2. Perspective sentences: These sentences describe internal feelings—the sensations, wishes, emotions, attitudes, thoughts, and beliefs of people in the situations depicted. These sentences are very important because they contain information that is not available to children with ASD.
  3. Directive sentences: These sentences present social cues within situations and indicate the expected responses of individuals. Such responses may begin with “I will try” or “I will attempt.”
  4. Control sentences: These sentences are added to the story by the storyteller and describe more general observations and thoughts to reinforce the information presented in the story.
  5. Affirmative sentences: These sentences emphasize the importance of directive sentences; they begin with “It is good that . . .”
  6. Cooperative sentences: These sentences describe others’ actions, and show who these actions can help and how.

in addition, the social stories make challenging social situations understandable by omitting irrelevant information and describing essential information that helps children with ASD to better understand these situations (Scattone, Tingstrom, & Wilczynski, 2006). Furthermore, social stories reinforce autistic children’s understanding of gestures and the role of gestures in communicating emotions and perspectives (Yapko, 2003).

Generally, if children are better able to understand others’ perspectives, and predict how, where, and when behavior will occur, they are more motivated to interact with others and maintain communication.

When individuals face social roadblocks, they often need help in a new or overwhelming situation, like socializing at a birthday party, or riding the school bus for the first time. Social stories provide a boost in confidence through repetition, which makes these difficult experiences less scary, and more predictable.

The concept of Social Stories was created by Carol Gray in 1991 to use with both children and adults with autism. She hoped that it would better assist them with a variety of social situations. Although her targeted audience was people with Autism Spectrum Disorder (ASD), Gray had specifically created it for those with higher communication skills. Today the use of social stories has expanded to all types of students, including those with significant communication deficits.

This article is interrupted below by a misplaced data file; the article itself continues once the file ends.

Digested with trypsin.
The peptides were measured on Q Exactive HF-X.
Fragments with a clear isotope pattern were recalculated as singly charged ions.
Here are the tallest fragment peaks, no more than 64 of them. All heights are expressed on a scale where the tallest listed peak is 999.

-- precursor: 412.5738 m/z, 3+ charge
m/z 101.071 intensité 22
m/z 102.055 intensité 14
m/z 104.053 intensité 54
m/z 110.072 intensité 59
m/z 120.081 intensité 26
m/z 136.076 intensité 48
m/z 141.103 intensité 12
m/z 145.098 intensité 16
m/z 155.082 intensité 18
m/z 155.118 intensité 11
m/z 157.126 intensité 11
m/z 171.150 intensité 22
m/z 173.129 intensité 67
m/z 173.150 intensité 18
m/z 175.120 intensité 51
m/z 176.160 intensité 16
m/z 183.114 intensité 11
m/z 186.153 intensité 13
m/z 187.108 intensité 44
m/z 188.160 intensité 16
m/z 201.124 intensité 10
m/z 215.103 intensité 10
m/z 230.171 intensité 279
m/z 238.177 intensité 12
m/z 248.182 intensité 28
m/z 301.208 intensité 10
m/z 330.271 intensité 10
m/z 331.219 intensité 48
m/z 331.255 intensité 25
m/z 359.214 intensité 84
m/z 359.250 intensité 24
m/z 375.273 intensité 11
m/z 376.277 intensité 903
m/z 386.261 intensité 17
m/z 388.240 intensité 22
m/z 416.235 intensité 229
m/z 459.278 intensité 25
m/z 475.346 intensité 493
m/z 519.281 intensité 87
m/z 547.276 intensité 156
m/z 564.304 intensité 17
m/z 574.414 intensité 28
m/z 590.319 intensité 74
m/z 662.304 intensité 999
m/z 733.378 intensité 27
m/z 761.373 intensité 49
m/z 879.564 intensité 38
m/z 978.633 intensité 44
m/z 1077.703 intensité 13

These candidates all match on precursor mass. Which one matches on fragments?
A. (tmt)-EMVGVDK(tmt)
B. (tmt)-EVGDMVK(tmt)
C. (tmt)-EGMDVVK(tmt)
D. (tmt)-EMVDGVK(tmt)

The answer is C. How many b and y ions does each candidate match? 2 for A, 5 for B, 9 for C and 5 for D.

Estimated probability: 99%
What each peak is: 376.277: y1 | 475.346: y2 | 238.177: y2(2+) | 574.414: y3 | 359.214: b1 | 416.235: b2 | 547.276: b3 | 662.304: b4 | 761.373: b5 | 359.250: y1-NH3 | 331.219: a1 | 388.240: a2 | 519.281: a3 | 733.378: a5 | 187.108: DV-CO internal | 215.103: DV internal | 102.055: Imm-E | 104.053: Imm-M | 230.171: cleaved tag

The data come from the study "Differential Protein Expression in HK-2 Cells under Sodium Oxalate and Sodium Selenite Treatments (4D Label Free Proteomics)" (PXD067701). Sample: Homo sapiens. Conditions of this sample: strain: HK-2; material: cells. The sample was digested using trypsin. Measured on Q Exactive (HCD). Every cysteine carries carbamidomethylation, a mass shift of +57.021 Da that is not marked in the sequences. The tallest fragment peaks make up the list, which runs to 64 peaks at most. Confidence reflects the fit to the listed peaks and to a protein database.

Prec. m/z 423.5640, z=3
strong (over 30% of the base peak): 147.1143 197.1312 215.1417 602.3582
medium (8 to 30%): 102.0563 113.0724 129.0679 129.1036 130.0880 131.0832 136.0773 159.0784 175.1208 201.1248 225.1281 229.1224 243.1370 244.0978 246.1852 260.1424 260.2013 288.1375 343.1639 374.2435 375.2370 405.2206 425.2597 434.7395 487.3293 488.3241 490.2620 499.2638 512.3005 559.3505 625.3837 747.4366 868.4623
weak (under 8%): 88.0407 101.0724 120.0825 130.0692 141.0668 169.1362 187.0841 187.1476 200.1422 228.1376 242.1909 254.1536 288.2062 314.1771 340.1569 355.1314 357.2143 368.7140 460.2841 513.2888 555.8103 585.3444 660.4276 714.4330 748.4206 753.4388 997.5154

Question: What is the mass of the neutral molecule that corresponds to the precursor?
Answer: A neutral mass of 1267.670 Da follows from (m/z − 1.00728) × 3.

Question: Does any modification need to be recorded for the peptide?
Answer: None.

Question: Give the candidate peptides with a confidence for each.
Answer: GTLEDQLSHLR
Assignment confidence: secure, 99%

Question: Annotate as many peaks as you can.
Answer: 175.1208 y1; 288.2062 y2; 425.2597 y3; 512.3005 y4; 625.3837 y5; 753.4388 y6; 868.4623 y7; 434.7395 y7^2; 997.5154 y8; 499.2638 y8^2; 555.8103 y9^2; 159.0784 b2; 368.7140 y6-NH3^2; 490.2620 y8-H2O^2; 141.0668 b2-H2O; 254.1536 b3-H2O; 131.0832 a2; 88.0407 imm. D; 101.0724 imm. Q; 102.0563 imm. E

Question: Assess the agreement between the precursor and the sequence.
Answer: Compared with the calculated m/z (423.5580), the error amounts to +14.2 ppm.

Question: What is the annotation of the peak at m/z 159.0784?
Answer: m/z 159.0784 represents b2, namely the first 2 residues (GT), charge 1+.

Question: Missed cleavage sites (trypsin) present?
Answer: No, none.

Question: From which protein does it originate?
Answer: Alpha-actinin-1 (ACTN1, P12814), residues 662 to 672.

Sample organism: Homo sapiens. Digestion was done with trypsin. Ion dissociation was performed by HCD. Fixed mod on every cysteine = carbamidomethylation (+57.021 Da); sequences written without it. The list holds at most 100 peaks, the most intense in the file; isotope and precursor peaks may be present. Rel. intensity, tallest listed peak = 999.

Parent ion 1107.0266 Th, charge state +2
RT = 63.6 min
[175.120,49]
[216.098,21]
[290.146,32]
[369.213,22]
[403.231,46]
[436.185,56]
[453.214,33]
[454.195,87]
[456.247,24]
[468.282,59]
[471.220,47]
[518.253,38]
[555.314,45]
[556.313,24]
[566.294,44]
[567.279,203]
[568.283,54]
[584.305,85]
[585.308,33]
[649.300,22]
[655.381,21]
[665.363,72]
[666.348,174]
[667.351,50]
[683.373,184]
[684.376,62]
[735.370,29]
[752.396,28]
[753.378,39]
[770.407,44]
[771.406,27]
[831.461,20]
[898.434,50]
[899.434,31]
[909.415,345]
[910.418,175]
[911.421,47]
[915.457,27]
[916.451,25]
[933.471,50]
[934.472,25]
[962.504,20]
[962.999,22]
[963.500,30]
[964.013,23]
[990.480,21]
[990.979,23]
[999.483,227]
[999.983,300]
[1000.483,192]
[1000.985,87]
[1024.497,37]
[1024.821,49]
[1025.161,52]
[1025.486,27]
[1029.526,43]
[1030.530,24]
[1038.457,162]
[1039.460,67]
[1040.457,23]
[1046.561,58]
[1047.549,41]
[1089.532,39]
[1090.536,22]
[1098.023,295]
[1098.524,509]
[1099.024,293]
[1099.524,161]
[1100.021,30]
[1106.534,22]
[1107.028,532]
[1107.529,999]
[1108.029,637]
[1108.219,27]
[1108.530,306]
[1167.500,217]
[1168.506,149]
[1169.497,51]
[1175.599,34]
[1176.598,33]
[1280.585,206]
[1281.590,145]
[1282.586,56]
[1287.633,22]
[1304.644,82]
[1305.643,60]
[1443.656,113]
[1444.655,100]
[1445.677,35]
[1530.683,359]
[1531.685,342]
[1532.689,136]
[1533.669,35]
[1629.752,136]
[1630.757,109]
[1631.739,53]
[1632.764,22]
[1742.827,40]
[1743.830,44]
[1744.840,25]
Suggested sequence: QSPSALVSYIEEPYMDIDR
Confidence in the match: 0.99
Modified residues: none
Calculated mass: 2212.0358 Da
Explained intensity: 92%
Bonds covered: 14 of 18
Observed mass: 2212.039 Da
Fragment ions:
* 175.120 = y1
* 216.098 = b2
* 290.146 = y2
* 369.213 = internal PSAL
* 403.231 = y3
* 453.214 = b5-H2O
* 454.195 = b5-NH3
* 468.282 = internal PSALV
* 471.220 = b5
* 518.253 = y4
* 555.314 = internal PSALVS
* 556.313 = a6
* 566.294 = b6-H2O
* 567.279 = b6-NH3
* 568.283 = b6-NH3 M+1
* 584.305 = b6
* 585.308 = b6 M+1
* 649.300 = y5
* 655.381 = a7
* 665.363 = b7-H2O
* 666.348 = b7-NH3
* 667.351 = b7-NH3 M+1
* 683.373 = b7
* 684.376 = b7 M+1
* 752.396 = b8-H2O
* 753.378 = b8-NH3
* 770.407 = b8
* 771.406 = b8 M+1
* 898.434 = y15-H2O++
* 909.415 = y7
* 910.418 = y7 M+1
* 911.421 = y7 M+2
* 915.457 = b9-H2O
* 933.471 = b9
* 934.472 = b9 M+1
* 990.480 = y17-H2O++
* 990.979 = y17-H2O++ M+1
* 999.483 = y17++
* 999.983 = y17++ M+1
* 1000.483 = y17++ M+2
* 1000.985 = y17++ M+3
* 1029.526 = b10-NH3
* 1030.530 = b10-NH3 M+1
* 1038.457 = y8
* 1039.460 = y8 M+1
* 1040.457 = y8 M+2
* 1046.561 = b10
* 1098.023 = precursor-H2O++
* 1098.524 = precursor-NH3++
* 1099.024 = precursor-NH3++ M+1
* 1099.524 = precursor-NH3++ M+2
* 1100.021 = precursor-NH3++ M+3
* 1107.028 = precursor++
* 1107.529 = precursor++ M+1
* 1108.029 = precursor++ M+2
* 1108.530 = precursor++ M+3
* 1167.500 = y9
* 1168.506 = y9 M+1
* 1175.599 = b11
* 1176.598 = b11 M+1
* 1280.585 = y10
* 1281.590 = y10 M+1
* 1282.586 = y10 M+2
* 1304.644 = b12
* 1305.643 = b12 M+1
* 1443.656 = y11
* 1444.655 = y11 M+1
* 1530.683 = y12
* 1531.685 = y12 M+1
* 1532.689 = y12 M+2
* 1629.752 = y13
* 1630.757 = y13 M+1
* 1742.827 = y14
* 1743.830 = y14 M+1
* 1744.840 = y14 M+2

The expansion of social story use to include individuals on all points of the autism spectrum has helped it make the shift towards what we know today. A commonly used and interchangeable term for these stories is Comic Strip Conversations. The term comes from the visual similarity to a comic strip. Storyboards have the same visual setup, but the author has the benefit of choosing the tone of the story. The storyboard layout allows for each part or step to have its own cell, implying that each cell is its own piece of the story. It also creates a more manageable product for the students using it.

Writing a Social Story

Many stories can be used again and again for different people, but likely you will want to have a more personalized social story to help specific individuals with their own personal roadblocks. A social story is meant to be instructive and safe, so it is important not to make a typical comic or too complicated of a story. There are a few tips to consider when writing one:

  • Start with a Goal in Mind
  • Choose a Specific Situation
  • Maintain a Positive Tone
  • Use Simple Language
  • Tailor for the Individual

Start with a Goal in Mind

Writing a social story takes special consideration because the basis of the story comes from the perspective of the individual facing the social roadblock. Determine the goal of the story before beginning: what problem do you want to solve?

Is there a situation that causes her to act out or meltdown? Is there a scenario from which he tries to escape? Are there planned changes to a routine?